[19 September 2011]
PopMatters Associate Music Editor
I grew up in the small town of Barry’s Bay, Ontario, Canada—basically the last major pit stop for those heading west along Highway 60 into the wilds of the internationally renowned and enormous Algonquin Park to camp, canoe, and generally get away from the hustle and bustle of modern life. When you live in such a small town, it’s a rarity that you get a gem of a band that essentially eschews playing mostly covers. But what amounts to being my home town band growing up, the Fireweed Company (formerly known as just Fireweed), really took the road less travelled: while they could turn in a blistering version of Tom Petty’s “American Girl” at shows at the local hockey rink, they were – and are – the rare small town band unafraid to wade into the waters of playing mostly original material. And strong original material at that. The band, revolving around the core nucleus of singer/acoustic guitarist Jayson Bradshaw and lead guitarist Steve Gutoskie, has turned in just two albums in nearly 20 years of performing together: 1994’s criminally now out-of-print Drinking Man, and the somewhat more easier to find (in the Ottawa Valley, at least) As Long As You Know ... from 2007. They can performs to crowds to up to 800 people in my old stomping grounds, which is a pretty big feat considering only a few thousand folk live in the area, but they remain hereto unknown by the rest of the world.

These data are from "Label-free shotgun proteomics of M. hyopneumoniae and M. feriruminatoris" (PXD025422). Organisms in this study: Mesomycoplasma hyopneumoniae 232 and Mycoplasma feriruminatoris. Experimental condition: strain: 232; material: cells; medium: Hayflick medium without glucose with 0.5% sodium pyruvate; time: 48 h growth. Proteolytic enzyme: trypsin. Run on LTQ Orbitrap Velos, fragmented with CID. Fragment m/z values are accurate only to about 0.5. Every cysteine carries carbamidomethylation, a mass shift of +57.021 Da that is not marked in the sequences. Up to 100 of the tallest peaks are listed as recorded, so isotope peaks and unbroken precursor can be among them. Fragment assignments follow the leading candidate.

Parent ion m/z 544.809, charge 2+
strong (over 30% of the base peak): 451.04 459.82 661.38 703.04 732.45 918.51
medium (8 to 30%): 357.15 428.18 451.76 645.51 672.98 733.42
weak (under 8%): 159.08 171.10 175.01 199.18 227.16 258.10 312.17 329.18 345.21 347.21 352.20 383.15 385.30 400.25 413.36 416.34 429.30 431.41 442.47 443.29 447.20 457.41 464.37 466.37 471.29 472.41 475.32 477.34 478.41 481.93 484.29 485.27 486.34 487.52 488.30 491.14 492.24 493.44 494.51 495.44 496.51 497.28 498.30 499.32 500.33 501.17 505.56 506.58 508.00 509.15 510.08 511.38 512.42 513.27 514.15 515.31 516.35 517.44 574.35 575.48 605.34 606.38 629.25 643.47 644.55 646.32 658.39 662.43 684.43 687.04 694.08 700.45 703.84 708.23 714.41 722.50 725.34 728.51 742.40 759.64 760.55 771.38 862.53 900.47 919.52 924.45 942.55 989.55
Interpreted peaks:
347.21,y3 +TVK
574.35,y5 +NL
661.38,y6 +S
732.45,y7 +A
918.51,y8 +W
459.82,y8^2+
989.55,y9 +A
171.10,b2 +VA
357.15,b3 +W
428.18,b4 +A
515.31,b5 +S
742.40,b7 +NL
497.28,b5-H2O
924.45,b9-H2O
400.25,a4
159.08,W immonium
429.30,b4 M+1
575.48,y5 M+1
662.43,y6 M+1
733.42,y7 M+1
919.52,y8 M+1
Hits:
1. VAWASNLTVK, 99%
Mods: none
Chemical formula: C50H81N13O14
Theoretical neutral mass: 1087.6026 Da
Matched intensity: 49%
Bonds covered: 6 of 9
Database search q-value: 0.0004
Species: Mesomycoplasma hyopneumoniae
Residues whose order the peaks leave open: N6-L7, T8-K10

That might never change, but the band, finally, after almost 20 years, has finally put together a video for an unreleased track called “The Philosophical Song”. While it’s doubtful the thing will go viral, it is surprisingly slick and well-polished for a band that literally exists right next door to the middle of nowhere. Yeah, they’ve got a kid in the video obviously playing air drums, which is a bit hokey, but the clip pretty accurately conveys the ways of small town life: playing songs in pool halls, and rocking it on someone’s back porch. Plus, for being a new song, the tune itself points the way for a possible new direction for the band: mid-tempo roots rock with Bradshaw’s acoustic taking a much more prominent role than I can remember. You may laugh and call these guys hicks, but the Fireweed Company has done something no other band playing rural areas a two hour drive up the Opeongo Line (an old settlement road in the area) have ever done: play original songs with attention to detail, polish and plain old conviction. If you ever are en route to Algonquin Park from Ottawa, Canada, and you’re looking for some night life to check out in the sleepy town of Barry’s Bay and its environs, definitely try to check these guys out if they’re playing a gig. Your eyes will be thrust wide open at the originality and sincerity in which a small town band with nowhere else to go can play.